Japan and the Markets


Yesterday (Tuesday), I woke up to see the Nikkei having closed down 11%, after having fallen 6% the day before. My first thought when I saw this, literally, was: “If I were a sector-betting kind of guy, I would plunk a lot of money into Japan right now.” As it turns out, the Nikkei was up nearly 7% overnight last night, despite the fact that global markets were down today, with Toyota, Isuzu, and Sony all up 9% or more. As I write this, Japan’s markets have just opened on Thursday (Wednesday evening our time) and have given back 2.5% of yesterday’s gain. We’ll see what the next few days hold both in terms of news about the Fukushima Dai-Ichi nuclear plant, and the markets at large.

This is a horrible, horrible situation in Japan from a humanitarian and an ecological standpoint, but with that said, markets almost always overreact on the front end of these kinds of things, with the m.o. usually being “sell first, ask questions later.” I think there’s a lot of that going on right now. When markets over-react, they tend to be like rubber bands being pulled down too far in that they usually 1) don’t break, and 2) snap back — and fairly quickly. Here’s an interesting chart form Ned Davis Research that was prepared on 9/11/01 in response to the terrorist attacks that same day. The chart looks at the reactions of the US stock market to terrible news — the Fall of France in ’40, Pearl Harbor in ’41, etc and how markets initially responded followed by their subsequent performance over 3 weeks, 9 weeks and 18 weeks.

As you may recall, after 9-11, the markets dropped 20% when they opened a week after the Twin Towers fell. They, of course, fully recovered within less than two months, despite the fact that we were also in a recession at the time, huge government changes as a result of the attack were on the way, a war in Afghanistan was looming, and there was continuing anxiety over other potential attacks.

You can probably take the phrase “Worst ______ ever in history”, fill in the blank with “US hurricane disaster (Katrina)”, “nuclear event (Chernobyl)”, etc. and see the same pattern with respect to markets. My guess is that this disaster in Japan may, at least in some respects, end up being worse than Chernobyl based on how events are unfolding at the moment, and it will undoubtedly have global supply chain ramifications; however, I am less confident it will have any strongly adverse market-wide impact beyond what we’ve seen based on looking at the historical record relative to such events, at least in the intermediate-to-long term. There are undoubtedly broad economic risks associated with the situation in Japan — the impact of an extended power shortage in the third largest economy in the world, an increase in Japan’s already substantial national debt, and the potential for a reduction in the global political appetite for much-needed nuclear power. So, none of that is to say that markets won’t drop more in the next week or two as the uncertainty unfolds — they very well may, but it’s hard to know how much of that risk assessment is already built into market prices given how dire the situation looks today, and how markets will respond once the very high uncertainty of today’s situation passes, which it inevitably will.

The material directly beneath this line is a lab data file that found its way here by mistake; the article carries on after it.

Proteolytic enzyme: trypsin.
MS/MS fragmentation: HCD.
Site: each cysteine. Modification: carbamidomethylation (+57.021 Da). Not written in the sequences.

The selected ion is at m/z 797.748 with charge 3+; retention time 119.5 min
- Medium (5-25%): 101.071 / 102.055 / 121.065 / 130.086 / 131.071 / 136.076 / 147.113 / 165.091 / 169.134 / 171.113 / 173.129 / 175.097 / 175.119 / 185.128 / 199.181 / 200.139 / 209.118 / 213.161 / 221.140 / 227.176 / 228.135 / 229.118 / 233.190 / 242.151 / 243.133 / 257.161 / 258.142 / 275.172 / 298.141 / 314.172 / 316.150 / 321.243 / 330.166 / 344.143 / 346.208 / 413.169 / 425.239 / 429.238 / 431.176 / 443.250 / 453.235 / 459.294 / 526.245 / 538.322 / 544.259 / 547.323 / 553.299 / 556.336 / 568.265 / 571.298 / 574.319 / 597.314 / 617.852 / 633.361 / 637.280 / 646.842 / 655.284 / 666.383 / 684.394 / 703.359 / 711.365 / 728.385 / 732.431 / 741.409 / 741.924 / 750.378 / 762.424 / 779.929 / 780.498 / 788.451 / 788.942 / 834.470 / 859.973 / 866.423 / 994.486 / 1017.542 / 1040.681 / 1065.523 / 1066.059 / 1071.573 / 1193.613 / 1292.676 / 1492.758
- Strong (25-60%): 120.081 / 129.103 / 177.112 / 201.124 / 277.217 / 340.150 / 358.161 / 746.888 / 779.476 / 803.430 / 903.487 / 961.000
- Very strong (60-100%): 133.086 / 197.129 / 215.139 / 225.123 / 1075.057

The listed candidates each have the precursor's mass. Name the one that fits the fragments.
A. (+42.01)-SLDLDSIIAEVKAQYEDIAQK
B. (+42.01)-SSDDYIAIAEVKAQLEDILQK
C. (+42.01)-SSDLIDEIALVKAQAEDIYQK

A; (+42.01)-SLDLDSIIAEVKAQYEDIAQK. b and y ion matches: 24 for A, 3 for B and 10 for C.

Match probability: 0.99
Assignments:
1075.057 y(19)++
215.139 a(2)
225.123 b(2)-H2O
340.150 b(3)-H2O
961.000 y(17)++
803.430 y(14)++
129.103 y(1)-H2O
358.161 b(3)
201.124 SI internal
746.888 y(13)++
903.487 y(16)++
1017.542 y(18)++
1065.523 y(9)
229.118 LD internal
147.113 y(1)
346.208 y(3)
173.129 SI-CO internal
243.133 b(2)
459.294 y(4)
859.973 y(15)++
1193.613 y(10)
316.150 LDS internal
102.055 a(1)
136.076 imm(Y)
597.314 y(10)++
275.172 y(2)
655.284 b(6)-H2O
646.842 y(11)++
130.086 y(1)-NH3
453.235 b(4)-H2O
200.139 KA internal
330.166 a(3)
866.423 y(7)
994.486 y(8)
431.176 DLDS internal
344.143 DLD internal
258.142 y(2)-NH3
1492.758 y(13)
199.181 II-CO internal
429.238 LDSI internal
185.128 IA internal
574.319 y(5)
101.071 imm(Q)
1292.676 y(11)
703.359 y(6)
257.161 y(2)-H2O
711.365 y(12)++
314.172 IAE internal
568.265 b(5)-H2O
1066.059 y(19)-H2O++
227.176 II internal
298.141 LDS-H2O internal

By way of recollection for those who have put 2010 firmly behind them, last year was an particularly choppy year in the markets and financial news, with the headlines dominated by fears of financial default by five of Europe’s major economies, and of course, the dizzying May 6 “flash crash”. And yet despite those and other financial challenges, the US stock market gained 15% gain for the year, which in hindsight for most investors was worth the ride.

At some point during the unfolding of the financial crisis of 2008-2009, I commented in an email I sent to all clients that in my then 15 years in this business, I had yet to see a client step out of the market in response to a crisis, and be better off for having done so. Having been on the otherside of that crisis for two years now, that comment remains true, and I think that’s worth keeping in mind as we watch the events unfolding in Japan and their day-to-day impact on the markets.

As always, I’d be happy to talk over in more detail if that would be helpful, so please let me know if you have any questions or if there is anything I can do for you.